It’s impossible to watch the new multimedia spectacle Terra Nova: Sinfonia Antarctica without thinking of Philip Glass. That Terra Nova is being performed at the Brooklyn Academy of Music for its New York premiere only heightens this comparison, as BAM has been presenting Glass’ work for decades.
Quite simply, Terra Nova aims to do for Antarctica what Glass’s “Quatsi” trilogy did for the other six continents. Like those films (Koyaanisqatsi, Powaqqatsi, Naqoyqatsi—all directed by Godfrey Reggio) Terra Nova involves an interesting visual collage set to a minimalist soundtrack. Here, composer DJ Spooky appears onstage along with a pianist and string trio, to provide a few scratches, although pre-concert interviews suggest that Spooky was also layering sounds of glaciers melting and breaking apart—sadly, these ears couldn’t detect any of those sounds.
Like in Koyaanisqatsi, there are beautiful panoramic shots of nature, like Naqoyqatsi there are cool digital effects, and like Powaqqatsi, there is a definite agenda. In Terra Nova, that agenda is: Antarctica is in danger. This point is made mainly with statistics that fly around the proscenium of BAM’s Howard Gilman Opera House—little in the music or in the imagery conjures these sentiments naturally.
This is the bummer of an otherwise cool evening of light and sound: that the message of Terra Nova needs to be stronger and more potent, given that that its form is not innovative enough to alone satisfy. DJ Spooky and the International Contemporary Ensemble’s music does effectively underscore the images, but if it were truly a “Sinfonia Antarctica” (to quote its subtitle) why does it need the multi-screen imagery? And at one point the creative montage of images ends and the main screen simply shows an old soviet documentary about Antarctica. At these moments, Terra Nova seems to be caught between symphony and documentary, a place that looks dangerously like an amped-up power point presentation.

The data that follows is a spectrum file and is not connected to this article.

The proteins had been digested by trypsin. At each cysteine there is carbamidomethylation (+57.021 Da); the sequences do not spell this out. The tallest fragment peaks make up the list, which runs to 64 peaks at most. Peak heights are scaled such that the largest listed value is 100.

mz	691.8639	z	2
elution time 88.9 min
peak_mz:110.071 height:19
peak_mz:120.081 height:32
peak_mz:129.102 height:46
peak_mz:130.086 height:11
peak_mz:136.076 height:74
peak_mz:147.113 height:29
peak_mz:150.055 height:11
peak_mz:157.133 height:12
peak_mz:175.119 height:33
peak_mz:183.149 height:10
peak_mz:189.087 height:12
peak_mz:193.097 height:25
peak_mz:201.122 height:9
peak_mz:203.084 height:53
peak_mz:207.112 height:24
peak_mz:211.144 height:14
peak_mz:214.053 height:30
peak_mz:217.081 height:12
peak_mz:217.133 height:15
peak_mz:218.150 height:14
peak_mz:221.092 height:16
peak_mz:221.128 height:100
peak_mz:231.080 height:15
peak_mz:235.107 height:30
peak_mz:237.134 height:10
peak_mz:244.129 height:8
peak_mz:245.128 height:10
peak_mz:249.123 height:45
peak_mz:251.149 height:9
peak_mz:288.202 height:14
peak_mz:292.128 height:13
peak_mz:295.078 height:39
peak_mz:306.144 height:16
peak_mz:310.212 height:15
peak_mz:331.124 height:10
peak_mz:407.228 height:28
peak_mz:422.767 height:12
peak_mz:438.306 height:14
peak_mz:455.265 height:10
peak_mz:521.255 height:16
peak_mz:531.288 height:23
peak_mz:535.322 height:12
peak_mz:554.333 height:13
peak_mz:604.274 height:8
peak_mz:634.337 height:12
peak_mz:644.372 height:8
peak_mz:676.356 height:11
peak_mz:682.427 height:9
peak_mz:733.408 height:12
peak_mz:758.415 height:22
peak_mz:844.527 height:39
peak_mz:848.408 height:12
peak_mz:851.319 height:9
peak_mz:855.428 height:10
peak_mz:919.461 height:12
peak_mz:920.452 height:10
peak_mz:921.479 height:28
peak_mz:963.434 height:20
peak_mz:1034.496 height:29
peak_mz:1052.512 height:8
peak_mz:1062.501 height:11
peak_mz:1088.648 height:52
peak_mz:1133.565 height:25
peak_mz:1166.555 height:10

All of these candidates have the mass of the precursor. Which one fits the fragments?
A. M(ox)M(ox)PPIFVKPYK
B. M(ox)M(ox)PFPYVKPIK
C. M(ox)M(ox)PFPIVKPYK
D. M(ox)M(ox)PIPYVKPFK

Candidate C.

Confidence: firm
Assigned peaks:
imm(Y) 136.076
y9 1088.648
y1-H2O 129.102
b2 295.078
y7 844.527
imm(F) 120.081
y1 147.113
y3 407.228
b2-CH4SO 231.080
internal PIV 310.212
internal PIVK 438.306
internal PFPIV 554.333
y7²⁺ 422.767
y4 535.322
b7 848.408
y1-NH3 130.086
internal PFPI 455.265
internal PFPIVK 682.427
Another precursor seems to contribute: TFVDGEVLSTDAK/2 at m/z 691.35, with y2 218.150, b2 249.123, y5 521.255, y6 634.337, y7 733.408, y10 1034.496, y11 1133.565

The show opens with DJ Spooky (aka Paul D. Miller) letting dry ice vapors rustle a wind chime. These theatrics combined with his ear-grabbing music are the building blocks of a compelling evening—what’s missing is a statement more profound than “hey, Antarctica is cool.” Most people know that. There’s nothing wrong with Terra Nova stylishly showing us something we already know; but the enduring power of art like the “Quatsi” films is that they force us to experience the world we thought we knew as if it was hitting our eyes and ears for the first time.
Photo of DJ Spooky in Terra Nova by Stephanie Berger